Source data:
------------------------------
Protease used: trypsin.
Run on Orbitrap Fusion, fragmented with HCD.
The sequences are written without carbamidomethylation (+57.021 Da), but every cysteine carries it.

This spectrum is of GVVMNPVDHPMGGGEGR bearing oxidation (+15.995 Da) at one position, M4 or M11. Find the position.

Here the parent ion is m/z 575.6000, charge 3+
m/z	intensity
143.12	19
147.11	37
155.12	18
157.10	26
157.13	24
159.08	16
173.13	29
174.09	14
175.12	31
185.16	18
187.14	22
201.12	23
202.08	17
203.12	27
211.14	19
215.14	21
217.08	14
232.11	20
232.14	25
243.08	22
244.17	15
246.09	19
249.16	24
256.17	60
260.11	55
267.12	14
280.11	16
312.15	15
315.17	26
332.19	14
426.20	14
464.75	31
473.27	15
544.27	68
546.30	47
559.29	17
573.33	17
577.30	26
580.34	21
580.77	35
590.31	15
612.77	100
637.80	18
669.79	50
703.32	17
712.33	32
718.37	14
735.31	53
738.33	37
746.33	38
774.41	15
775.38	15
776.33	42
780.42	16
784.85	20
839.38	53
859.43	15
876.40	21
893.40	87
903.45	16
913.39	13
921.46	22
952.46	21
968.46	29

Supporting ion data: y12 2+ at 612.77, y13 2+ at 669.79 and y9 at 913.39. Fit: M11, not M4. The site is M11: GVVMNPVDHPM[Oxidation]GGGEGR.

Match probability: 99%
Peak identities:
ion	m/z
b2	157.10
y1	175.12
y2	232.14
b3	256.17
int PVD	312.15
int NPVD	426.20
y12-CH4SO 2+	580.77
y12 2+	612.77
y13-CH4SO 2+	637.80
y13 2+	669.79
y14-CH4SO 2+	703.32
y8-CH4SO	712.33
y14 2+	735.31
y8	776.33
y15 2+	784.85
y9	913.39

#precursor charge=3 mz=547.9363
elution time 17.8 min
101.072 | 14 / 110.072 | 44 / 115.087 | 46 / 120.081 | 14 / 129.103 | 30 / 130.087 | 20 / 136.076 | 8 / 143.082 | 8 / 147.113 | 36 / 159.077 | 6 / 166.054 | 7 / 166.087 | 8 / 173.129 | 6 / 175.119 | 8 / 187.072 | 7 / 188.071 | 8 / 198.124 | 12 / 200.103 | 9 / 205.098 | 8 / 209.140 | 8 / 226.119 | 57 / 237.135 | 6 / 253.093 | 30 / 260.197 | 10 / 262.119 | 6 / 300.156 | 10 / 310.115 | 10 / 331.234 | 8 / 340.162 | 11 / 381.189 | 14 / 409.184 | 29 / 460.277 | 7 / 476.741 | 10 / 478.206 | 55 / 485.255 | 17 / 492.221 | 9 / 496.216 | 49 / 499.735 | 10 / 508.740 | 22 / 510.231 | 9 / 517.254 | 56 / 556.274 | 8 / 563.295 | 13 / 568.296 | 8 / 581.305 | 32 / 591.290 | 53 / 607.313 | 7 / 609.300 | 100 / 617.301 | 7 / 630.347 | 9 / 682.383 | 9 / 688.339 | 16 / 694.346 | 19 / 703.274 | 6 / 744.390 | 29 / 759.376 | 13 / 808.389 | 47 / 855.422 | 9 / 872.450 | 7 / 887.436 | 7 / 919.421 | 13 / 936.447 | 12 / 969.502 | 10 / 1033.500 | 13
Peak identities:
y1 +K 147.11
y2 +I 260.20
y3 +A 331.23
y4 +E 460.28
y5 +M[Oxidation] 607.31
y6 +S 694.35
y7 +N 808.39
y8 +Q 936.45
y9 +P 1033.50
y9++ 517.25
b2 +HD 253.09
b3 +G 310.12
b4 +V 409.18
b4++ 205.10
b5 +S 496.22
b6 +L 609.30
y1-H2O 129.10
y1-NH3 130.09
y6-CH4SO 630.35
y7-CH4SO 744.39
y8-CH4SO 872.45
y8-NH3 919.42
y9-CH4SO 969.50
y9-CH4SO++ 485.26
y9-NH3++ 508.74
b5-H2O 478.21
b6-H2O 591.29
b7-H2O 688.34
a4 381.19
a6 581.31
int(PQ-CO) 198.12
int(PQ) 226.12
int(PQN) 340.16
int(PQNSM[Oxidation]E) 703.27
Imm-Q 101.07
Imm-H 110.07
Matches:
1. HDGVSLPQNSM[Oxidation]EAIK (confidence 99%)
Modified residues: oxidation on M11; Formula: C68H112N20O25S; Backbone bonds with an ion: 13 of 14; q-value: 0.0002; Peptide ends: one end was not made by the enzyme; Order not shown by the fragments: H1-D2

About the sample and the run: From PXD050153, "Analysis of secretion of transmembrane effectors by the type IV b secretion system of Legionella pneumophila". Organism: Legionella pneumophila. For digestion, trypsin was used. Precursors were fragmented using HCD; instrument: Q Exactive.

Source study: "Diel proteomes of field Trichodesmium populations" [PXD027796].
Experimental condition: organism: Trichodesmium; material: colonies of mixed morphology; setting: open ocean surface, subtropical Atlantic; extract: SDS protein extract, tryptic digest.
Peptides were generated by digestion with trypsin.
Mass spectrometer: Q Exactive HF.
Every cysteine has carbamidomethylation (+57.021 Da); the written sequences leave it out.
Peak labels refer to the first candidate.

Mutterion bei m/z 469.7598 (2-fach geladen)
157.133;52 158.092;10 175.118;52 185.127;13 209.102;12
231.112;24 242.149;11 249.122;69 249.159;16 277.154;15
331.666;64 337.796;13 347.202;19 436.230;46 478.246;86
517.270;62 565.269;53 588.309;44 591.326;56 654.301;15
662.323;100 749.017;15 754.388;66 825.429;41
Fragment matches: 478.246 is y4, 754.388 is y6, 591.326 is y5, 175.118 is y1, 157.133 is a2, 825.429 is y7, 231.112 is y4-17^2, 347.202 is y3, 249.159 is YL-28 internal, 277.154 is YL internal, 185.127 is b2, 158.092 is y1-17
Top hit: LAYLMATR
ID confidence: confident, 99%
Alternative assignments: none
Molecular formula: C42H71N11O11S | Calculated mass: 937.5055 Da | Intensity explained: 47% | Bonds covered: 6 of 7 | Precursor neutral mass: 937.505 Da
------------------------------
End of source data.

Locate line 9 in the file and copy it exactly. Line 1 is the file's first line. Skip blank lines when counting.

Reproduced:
155.12	18